Surplus Lines Bill Among Laws Vetoed by R.I. Governor As She Clears Desk

Among the three laws vetoed by Rhode Island Governor Gina Raimondo as she cleared her desk of all pending legislation last week was a bill relating to surplus lines insurance.

The bill – 2018 – H 7909 Substitute A – was pushed through the General Assembly in the final minutes of the legislative session, the Associated Press reported.

It would have mandated that payment to surplus lines brokers by producing agents could not be due any earlier than 45 days after the end of the month in which the transaction occurred, according to Raimondo’s veto message. This would have been a change to current state law, she added, which allows policies to be cancelled within 10 days of notice of non-payment to a surplus lines broker.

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“This is a well-intentioned bill that is intended to help local insurance agents and consumers,” Raimondo said in her veto message. “However, I have heard from insurance brokers, carriers, and some local agents that the timeframe allowed in this legislation might be too long.”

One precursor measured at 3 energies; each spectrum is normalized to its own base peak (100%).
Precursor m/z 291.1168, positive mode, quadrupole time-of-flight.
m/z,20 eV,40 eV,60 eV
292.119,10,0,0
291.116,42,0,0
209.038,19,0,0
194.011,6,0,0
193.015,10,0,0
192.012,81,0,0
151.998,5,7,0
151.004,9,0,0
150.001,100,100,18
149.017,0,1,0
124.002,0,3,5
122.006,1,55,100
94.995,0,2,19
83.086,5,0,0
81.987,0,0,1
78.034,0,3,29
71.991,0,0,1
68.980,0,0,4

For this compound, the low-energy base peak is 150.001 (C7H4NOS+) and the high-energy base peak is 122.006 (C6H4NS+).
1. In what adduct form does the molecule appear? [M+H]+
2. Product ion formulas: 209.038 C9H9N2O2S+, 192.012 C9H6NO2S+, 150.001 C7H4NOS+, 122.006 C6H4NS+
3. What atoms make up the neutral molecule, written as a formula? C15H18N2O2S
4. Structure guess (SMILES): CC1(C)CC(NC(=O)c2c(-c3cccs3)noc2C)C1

The bill was introduced in February by Representative Scott Slater. Raimondo stated in her veto message she believes the legislation needs additional work, and she looks forward to working with the sponsors and advocates on a bill they can propose next year.

Rhode Island Governor Gina Raimondo
Source: Rhode Island Office of the Governor

“I am committed to working with the General Assembly in the next session to achieve the intended goals of the legislation in a better format while protecting against unintended consequences,” she stated.

The additional two laws vetoed by Raimondo included 2018-H 8352, which aimed to establish the abuse or isolation of elders and dependent adults as a felony punishable by up to three years in prison and/or a $3,000 fine, and 2018-S 2442, which sought to require that real estate sellers disclose to potential buyers if the premises had been used for marijuana cultivation.

In clearing her desk, Raimondo also signed 183 bills, meaning there is no additional legislation currently awaiting her action, according to a press release issued by her office.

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